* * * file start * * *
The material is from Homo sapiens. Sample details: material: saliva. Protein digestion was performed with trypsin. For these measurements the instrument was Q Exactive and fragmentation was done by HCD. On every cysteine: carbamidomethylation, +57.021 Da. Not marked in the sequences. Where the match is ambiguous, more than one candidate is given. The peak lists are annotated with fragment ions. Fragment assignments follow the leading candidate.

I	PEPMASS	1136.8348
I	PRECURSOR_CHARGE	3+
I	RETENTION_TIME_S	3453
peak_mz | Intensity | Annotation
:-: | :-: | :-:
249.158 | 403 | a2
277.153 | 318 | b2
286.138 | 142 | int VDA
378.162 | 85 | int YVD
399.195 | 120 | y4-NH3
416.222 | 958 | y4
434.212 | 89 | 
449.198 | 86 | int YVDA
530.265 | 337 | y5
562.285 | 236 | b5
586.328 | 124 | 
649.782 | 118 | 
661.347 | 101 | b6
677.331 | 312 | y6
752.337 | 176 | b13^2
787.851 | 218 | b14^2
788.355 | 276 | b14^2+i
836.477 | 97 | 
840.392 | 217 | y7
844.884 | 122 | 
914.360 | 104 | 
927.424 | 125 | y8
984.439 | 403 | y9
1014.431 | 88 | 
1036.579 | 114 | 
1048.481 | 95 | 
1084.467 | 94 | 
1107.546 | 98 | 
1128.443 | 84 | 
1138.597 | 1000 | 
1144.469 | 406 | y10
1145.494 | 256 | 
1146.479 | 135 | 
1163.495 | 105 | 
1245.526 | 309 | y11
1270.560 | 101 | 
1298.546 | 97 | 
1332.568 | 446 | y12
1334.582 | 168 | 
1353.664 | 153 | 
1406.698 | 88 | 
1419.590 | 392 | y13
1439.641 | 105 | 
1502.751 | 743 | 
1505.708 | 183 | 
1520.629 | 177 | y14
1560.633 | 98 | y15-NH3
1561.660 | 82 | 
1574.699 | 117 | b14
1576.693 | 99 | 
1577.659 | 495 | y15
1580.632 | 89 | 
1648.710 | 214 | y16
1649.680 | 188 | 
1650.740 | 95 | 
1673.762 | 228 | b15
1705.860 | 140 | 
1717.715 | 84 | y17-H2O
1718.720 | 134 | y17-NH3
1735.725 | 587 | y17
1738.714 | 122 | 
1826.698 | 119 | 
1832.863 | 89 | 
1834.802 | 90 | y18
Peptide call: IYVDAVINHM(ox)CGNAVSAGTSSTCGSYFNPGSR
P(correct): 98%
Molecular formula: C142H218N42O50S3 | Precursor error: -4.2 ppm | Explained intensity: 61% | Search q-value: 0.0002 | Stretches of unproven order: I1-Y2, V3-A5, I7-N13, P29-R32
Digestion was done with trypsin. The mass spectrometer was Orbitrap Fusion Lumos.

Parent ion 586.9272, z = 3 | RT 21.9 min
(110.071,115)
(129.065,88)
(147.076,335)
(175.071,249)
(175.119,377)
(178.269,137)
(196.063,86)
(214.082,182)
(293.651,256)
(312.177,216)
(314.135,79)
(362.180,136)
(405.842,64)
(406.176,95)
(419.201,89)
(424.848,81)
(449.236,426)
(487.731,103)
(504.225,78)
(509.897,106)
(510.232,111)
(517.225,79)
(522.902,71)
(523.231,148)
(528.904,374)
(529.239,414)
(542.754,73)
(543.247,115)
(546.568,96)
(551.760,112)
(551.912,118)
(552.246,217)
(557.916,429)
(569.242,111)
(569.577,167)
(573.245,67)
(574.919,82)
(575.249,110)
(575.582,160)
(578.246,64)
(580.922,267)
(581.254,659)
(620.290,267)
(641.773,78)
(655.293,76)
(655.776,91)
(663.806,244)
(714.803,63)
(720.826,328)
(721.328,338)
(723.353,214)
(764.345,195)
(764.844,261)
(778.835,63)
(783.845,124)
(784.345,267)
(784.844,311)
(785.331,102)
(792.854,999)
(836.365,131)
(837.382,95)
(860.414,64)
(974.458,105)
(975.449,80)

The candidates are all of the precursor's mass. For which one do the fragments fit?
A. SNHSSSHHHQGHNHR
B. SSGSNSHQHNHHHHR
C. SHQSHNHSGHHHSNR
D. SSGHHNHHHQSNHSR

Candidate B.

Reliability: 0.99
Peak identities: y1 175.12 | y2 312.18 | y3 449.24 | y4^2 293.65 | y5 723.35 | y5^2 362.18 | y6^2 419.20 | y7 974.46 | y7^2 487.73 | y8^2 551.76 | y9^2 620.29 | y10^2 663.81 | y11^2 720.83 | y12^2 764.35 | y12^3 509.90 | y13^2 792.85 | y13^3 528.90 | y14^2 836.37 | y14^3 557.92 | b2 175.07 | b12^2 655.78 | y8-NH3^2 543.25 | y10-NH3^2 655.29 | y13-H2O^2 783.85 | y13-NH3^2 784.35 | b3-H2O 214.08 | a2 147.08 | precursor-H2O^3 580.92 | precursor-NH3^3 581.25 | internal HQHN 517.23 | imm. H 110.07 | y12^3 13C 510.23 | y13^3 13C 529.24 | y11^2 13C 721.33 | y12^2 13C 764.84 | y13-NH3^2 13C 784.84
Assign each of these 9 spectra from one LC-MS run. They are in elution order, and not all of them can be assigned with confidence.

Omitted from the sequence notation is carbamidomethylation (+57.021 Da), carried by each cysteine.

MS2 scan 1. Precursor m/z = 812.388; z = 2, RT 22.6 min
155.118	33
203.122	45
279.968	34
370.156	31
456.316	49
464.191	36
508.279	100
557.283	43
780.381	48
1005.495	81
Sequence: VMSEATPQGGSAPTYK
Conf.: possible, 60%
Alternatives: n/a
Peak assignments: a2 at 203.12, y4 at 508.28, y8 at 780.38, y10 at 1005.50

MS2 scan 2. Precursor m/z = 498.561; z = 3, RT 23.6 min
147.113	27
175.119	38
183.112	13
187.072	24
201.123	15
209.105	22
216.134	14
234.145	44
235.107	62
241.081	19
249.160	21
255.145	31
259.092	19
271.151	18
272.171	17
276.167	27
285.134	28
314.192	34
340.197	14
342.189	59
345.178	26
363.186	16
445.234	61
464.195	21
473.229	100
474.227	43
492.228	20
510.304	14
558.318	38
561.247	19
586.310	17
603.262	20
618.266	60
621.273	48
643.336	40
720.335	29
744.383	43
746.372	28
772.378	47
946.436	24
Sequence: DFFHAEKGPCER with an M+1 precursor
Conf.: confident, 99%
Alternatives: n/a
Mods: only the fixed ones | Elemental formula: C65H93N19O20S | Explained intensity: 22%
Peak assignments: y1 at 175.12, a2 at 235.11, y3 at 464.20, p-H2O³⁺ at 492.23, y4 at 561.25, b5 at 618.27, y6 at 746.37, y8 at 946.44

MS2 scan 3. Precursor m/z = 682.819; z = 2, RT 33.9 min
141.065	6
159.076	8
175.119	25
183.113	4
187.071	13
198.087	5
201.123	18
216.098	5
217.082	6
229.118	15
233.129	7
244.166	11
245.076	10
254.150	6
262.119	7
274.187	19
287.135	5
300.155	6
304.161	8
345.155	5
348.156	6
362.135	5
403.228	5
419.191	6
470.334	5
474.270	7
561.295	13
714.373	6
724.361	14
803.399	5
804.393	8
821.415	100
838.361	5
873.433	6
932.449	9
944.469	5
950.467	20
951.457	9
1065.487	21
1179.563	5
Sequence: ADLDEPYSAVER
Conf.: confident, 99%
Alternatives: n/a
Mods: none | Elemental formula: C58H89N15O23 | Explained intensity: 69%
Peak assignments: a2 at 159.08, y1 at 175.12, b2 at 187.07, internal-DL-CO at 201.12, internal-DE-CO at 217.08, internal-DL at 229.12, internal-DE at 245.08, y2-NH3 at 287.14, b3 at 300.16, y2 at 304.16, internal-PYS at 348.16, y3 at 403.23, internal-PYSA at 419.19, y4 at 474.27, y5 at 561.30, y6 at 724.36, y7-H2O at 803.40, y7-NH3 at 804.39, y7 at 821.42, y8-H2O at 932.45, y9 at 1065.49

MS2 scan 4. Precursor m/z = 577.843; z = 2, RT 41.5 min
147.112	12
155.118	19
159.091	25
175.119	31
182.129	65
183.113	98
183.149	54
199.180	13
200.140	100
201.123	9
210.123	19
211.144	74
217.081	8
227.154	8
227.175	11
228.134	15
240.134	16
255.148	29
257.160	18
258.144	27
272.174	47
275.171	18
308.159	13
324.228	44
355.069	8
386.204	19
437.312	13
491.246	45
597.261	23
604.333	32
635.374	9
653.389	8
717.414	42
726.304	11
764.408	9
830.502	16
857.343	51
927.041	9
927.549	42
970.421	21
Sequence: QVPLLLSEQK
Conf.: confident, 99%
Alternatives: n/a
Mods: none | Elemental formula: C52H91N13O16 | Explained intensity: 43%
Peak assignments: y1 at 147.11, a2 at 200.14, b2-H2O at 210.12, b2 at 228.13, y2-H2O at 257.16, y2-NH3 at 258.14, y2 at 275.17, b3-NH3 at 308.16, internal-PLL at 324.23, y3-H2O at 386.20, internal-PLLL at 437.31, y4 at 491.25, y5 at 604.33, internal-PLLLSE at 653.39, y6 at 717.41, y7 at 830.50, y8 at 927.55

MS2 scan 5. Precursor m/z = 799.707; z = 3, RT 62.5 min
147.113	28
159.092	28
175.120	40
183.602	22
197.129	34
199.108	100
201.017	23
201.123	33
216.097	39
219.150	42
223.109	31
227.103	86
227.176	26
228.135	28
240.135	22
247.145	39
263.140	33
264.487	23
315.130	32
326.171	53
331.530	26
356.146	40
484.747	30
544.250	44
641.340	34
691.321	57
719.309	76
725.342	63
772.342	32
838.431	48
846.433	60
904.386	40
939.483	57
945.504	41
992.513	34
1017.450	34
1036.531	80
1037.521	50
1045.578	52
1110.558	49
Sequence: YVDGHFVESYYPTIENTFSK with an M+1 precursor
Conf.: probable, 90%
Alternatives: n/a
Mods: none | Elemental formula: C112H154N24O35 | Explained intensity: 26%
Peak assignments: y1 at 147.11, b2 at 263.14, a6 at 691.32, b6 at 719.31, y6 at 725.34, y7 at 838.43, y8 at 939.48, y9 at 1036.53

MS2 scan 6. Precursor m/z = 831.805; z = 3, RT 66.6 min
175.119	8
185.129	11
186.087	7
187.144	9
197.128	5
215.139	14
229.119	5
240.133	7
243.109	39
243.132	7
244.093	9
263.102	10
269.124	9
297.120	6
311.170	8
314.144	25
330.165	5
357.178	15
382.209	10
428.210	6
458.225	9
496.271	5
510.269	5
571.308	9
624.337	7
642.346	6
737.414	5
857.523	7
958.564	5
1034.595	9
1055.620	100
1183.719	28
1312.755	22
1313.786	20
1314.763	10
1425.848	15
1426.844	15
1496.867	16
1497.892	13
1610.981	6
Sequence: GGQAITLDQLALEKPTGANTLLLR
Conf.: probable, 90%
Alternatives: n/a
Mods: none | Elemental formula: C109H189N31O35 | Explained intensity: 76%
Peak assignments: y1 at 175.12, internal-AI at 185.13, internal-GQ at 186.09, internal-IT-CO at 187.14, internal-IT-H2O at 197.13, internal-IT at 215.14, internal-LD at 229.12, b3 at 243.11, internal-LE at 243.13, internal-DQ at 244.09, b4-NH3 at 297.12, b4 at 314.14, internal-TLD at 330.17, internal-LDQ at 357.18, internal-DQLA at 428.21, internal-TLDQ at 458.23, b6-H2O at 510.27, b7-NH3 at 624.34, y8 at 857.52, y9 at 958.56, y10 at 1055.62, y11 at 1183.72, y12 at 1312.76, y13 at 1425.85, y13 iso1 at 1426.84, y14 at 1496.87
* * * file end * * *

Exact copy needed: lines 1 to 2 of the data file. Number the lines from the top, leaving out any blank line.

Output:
The material is from Homo sapiens. Sample details: material: saliva. Protein digestion was performed with trypsin. For these measurements the instrument was Q Exactive and fragmentation was done by HCD. On every cysteine: carbamidomethylation, +57.021 Da. Not marked in the sequences. Where the match is ambiguous, more than one candidate is given. The peak lists are annotated with fragment ions. Fragment assignments follow the leading candidate.

I	PEPMASS	1136.8348